|Authors||Keil AP, Richardson DB.|
|Institution||Department of Epidemiology, University of North Carolina, Chapel Hill, Chapel Hill, North Carolina, USA.|
|Citation||Environ Health Perspect. 2017 Apr;125(4):608-614.|
BACKGROUND: Prior studies have indicated associations between ingestion of inorganic arsenic and ischemic heart disease, nonmalignant respiratory disease, and lung, skin, bladder, and kidney cancers. In contrast, inhaled arsenic has been consistently associated only with lung cancer. Evidence for health effects of inhaled arsenic derives mainly from occupational studies that are subject to unique biases that may attenuate or obscure such associations.
OBJECTIVES: We estimated the excess mortality from respiratory cancers, heart disease, and other causes resulting from occupational arsenic exposure while controlling for confounding using the parametric g-formula.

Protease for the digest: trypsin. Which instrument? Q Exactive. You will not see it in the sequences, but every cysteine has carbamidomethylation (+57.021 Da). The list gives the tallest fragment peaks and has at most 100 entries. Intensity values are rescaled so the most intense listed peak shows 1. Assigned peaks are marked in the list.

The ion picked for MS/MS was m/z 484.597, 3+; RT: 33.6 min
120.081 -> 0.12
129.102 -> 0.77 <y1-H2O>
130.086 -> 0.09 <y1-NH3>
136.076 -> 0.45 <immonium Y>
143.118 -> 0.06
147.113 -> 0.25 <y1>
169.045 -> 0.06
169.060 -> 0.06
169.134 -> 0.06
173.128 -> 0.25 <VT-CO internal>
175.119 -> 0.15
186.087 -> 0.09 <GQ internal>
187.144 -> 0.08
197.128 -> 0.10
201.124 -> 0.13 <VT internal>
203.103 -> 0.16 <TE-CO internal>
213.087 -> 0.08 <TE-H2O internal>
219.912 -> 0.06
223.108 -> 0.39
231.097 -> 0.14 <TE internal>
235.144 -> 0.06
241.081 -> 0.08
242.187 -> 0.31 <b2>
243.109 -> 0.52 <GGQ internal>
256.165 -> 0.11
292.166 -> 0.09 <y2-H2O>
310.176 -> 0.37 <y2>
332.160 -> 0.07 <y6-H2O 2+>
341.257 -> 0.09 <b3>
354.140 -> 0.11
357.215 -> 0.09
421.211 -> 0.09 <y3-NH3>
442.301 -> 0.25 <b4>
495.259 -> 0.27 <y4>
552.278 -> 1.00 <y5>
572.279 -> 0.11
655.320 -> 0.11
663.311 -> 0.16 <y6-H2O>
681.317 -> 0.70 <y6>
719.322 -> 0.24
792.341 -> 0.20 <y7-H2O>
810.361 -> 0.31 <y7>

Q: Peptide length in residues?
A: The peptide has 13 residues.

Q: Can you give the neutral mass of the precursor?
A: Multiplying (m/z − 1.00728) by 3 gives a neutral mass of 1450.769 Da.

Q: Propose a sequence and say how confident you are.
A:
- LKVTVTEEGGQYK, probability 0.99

METHODS: Using a cohort of 8,014 male copper smelter workers who were hired between 1938 and 1955 and followed through 1990, we estimated the impacts of hypothetical workplace interventions on arsenic exposure on the risk of mortality from all causes, heart disease, and lung cancer using the parametric g-formula.
RESULTS: We estimate that eliminating arsenic exposure at work would have prevented 22 deaths by age 70 per 1,000 workers [95% confidence interval (CI): 10, 35]. Of those 22 excess deaths, we estimate that 7.2 (95% CI: -1.2, 15) would be due to heart disease, 4.0 (95% CI: -0.8, 8.2) due to respiratory cancers, and 11 (95% CI: 0.0, 23) due to other causes.
CONCLUSIONS: Our analyses suggest that the excess deaths from causes other than respiratory cancers comprise the majority of the excess deaths caused by inhaled arsenic exposure. Healthy worker survivor bias may have masked such associations in previous analyses. These results emphasize the need for consideration of all exposure routes for upcoming risk assessment by the U.S. Environmental Protection Agency.